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US to Offer Alternative to China’s Belt and Road Initiative


US President Joe Biden attends the G-7 summit in Carbis Bay, Cornwall, on June 11, 2021.
US President Joe Biden attends the G-7 summit in Carbis Bay, Cornwall, on June 11, 2021.

U.S. President Joe Biden’s administration said it will announce an infrastructure financing mechanism for low- and middle-income countries, designed to rival China's Belt and Road Initiative.

The initiative, called "Build Back Better World," will be launched Saturday with partners at the G-7 Summit in Cornwall, England. It will be “values driven, transparent and sustainable,” according to a senior administration official.

"We believe we will beat the BRI by offering a higher-quality choice and we'll offer that choice with self-confidence about our model that reflects our shared values," a second senior administration official said.

The Belt and Road Initiative is the global infrastructure development strategy adopted by Beijing in 2013 to invest in nearly 70 countries. It is a central element of its foreign policy.

The official said the “B3W” initiative, as it is called by its acronym, aims to mobilize the private sector to invest and fulfill tens of trillions of dollars of infrastructure financing needs in the developing world, while meeting labor, environmental and transparency standards.

Timeline unclear

The timeline, structure and scope of the financing vehicle, as well as the size of actual funding to be committed by the U.S., is still unclear.

The administration official said the hope is that with G-7 partners, the private sector and other stakeholders, the U.S. will catalyze “hundreds of billions of dollars” in infrastructure investment for low- and middle-income countries “soon.”

“It's fair to ask whether this is going to be actually new funding, new capacity to build infrastructure in the region, or is this a repurposing and repackaging of resources that are also available,” said Robert Daly, director of the Wilson Center's Kissinger Institute on China and the United States.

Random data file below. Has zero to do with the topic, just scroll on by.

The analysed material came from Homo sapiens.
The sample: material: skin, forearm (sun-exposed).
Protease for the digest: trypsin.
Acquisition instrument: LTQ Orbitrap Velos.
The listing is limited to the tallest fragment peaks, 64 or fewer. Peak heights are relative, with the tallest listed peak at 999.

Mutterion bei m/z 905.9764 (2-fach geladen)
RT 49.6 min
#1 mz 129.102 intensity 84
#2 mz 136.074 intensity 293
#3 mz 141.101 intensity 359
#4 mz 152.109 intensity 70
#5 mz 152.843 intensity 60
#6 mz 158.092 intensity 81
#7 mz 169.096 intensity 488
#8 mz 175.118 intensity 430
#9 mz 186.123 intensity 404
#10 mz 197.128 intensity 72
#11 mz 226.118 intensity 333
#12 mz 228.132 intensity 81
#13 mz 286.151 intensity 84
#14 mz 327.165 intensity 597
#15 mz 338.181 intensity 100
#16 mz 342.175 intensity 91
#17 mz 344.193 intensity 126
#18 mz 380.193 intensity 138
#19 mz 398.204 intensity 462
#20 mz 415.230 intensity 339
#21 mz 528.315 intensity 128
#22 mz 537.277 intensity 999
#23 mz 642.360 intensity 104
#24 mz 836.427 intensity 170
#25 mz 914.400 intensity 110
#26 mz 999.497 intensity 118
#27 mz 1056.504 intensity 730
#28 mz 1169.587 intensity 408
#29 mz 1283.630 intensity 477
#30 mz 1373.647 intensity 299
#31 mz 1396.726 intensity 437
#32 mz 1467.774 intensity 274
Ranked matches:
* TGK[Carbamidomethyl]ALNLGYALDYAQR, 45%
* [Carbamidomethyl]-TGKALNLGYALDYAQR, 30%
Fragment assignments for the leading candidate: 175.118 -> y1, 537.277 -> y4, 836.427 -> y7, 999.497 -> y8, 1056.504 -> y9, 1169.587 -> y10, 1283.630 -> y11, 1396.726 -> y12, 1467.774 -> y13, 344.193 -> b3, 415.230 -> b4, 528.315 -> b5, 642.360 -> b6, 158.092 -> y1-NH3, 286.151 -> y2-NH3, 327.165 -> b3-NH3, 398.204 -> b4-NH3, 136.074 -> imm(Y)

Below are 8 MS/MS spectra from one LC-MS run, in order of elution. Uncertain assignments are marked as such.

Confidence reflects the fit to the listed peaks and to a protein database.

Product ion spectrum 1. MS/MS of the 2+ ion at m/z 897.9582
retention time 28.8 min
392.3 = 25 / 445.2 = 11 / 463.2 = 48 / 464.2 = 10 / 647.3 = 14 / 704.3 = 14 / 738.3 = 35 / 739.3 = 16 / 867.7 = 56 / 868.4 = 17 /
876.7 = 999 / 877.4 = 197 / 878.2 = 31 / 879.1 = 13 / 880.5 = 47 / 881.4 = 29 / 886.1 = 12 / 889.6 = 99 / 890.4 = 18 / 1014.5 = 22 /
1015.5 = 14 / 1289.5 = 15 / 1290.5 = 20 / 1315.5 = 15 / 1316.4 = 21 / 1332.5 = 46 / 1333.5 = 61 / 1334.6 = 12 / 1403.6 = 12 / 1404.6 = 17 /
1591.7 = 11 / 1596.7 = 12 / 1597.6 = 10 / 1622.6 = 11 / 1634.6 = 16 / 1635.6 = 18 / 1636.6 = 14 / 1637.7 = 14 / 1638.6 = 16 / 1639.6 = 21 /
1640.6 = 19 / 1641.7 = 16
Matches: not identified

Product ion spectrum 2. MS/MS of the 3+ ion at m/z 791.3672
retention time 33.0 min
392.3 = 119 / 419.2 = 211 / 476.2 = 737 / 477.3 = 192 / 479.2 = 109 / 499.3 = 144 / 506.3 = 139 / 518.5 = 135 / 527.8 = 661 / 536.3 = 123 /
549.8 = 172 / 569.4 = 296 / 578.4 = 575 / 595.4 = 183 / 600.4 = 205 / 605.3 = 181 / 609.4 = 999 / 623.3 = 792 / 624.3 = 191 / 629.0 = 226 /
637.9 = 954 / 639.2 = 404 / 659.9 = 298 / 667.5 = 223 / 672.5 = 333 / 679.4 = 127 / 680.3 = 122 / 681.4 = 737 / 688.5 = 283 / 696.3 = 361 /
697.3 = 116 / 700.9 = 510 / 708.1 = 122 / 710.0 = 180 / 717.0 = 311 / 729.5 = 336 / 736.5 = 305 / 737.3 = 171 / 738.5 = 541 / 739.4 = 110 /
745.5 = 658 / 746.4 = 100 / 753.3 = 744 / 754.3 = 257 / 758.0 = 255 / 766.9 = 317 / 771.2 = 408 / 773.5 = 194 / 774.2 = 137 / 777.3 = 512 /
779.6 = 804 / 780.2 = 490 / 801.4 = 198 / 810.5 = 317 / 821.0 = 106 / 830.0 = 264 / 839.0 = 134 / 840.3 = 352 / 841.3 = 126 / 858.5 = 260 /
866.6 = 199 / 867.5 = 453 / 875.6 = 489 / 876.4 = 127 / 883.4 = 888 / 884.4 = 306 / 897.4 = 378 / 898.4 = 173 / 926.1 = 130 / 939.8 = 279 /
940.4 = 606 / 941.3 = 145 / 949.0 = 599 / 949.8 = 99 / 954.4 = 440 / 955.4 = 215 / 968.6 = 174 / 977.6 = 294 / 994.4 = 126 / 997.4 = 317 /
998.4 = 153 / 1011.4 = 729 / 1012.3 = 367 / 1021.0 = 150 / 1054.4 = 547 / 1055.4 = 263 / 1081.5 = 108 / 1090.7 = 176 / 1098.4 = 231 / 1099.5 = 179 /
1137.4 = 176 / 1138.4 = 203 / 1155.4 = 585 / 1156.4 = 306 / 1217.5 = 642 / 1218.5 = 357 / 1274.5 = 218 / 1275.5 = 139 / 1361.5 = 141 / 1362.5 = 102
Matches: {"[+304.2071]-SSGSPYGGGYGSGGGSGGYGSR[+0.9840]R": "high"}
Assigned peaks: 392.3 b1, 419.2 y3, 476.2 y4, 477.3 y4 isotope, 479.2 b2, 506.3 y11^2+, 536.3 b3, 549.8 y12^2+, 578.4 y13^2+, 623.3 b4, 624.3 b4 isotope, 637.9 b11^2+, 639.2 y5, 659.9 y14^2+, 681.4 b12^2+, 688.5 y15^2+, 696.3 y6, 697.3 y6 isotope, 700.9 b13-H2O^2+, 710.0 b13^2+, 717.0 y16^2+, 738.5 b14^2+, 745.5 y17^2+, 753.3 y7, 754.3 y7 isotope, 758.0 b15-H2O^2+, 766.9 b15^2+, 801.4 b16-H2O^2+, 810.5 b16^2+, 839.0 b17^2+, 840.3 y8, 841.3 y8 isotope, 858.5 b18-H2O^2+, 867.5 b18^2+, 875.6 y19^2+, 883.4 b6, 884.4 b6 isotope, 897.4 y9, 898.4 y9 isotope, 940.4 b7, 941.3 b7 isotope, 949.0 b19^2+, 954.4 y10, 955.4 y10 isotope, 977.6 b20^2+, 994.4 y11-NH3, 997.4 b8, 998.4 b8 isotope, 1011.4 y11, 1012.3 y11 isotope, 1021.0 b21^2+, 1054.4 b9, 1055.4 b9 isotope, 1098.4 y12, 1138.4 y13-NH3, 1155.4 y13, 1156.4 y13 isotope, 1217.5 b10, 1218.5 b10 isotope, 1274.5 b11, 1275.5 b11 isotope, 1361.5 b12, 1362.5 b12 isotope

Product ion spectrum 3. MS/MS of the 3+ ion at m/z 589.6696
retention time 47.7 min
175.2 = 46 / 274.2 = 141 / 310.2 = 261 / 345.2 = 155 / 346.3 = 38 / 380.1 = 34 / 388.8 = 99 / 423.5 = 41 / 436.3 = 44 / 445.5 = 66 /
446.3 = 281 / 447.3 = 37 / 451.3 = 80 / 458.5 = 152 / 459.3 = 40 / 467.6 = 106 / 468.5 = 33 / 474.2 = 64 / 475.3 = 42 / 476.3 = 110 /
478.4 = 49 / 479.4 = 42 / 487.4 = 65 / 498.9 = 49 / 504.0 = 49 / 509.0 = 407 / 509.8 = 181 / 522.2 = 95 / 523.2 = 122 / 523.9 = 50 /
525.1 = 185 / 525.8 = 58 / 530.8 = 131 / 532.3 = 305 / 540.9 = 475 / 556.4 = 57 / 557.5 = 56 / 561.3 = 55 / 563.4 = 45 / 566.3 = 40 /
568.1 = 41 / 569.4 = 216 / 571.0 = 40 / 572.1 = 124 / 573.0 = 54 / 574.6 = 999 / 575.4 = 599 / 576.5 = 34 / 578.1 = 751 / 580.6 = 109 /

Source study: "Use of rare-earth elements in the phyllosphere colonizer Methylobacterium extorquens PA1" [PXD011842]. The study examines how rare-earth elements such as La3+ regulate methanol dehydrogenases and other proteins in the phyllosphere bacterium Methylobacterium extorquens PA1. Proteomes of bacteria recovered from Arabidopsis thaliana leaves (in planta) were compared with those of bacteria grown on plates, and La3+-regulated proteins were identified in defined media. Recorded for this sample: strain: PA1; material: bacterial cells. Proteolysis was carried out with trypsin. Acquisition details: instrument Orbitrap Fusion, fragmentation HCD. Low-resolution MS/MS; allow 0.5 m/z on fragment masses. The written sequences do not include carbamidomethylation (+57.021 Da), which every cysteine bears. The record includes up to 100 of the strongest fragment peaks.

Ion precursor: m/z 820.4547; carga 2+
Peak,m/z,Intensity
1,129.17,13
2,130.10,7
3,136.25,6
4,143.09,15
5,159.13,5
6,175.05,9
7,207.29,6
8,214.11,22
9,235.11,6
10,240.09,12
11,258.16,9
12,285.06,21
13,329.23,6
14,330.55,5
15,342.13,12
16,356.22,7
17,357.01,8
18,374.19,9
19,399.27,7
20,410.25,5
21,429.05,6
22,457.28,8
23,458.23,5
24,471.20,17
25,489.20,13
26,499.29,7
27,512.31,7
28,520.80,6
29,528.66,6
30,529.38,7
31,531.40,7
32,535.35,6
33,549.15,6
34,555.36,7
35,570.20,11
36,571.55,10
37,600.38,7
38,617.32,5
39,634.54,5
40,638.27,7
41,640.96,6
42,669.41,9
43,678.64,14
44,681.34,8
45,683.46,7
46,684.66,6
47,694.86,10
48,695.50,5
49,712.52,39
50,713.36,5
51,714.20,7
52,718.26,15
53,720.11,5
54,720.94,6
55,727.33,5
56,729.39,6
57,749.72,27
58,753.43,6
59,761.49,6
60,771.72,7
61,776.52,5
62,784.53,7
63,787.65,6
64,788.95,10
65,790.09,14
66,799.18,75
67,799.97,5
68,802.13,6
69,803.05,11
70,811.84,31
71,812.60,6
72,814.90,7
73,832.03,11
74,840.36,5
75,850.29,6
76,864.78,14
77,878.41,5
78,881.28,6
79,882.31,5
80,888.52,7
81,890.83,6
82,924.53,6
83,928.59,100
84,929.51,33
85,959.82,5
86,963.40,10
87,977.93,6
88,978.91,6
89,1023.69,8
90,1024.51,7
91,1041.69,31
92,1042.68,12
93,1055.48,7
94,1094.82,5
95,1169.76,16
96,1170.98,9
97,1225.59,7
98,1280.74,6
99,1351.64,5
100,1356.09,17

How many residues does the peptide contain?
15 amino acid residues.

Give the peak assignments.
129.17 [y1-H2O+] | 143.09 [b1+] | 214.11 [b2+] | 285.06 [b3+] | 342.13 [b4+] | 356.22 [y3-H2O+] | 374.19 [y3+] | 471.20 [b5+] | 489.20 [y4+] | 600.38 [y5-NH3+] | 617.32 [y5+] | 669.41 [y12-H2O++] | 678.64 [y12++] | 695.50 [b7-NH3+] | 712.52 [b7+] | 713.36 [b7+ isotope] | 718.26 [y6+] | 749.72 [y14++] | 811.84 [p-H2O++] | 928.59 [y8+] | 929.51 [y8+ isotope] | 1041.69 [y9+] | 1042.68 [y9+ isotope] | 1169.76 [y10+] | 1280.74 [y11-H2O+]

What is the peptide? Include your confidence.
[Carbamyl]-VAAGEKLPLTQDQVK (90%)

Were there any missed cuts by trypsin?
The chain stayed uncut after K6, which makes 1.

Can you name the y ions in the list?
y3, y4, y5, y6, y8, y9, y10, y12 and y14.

To expand its sphere of influence, Beijing is known to give BRI loans to countries for projects that are not considered creditworthy by established international lenders.

“That raises the question of whether this new program is going to be less risk averse,” Daly said, noting that if these projects were bankable, lenders such as the International Monetary Fund and the World Bank would fund them already.

Forced labor

Sino-U.S. tensions are set to be raised further as Biden lobbies G-7 partners to come out with a strong statement and concrete actions against what his administration calls Chinese use of forced labor, including of Uyghurs from Xinjiang.

Humanitarian organizations say that Beijing has facilitated the mass transfer of Uyghur and other Chinese minorities from Xinjiang and forced them to work under harsh conditions in factories across the country. Those factories are in the supply chains of many global brands, they add.

“We believe these practices are an affront to human dignity and an egregious example of China's unfair, economic competition,” the administration official said. He said Biden’s statement will send a “wakeup call” that the G-7 is serious about defending human rights and will work together to eradicate forced labor from consumer products.

In February, several members of the U.S. House of Representatives reintroduced the Uyghur Forced Labor Prevention Act, legislation that would, among other things, require financial disclosures from U.S. publicly traded businesses about their engagement with Chinese companies and other entities engaged in serious human rights abuses in the Xinjiang region.

It is unclear how much support for these initiatives Biden would receive from G-7 partners, some of whom have deeper economic ties with Beijing.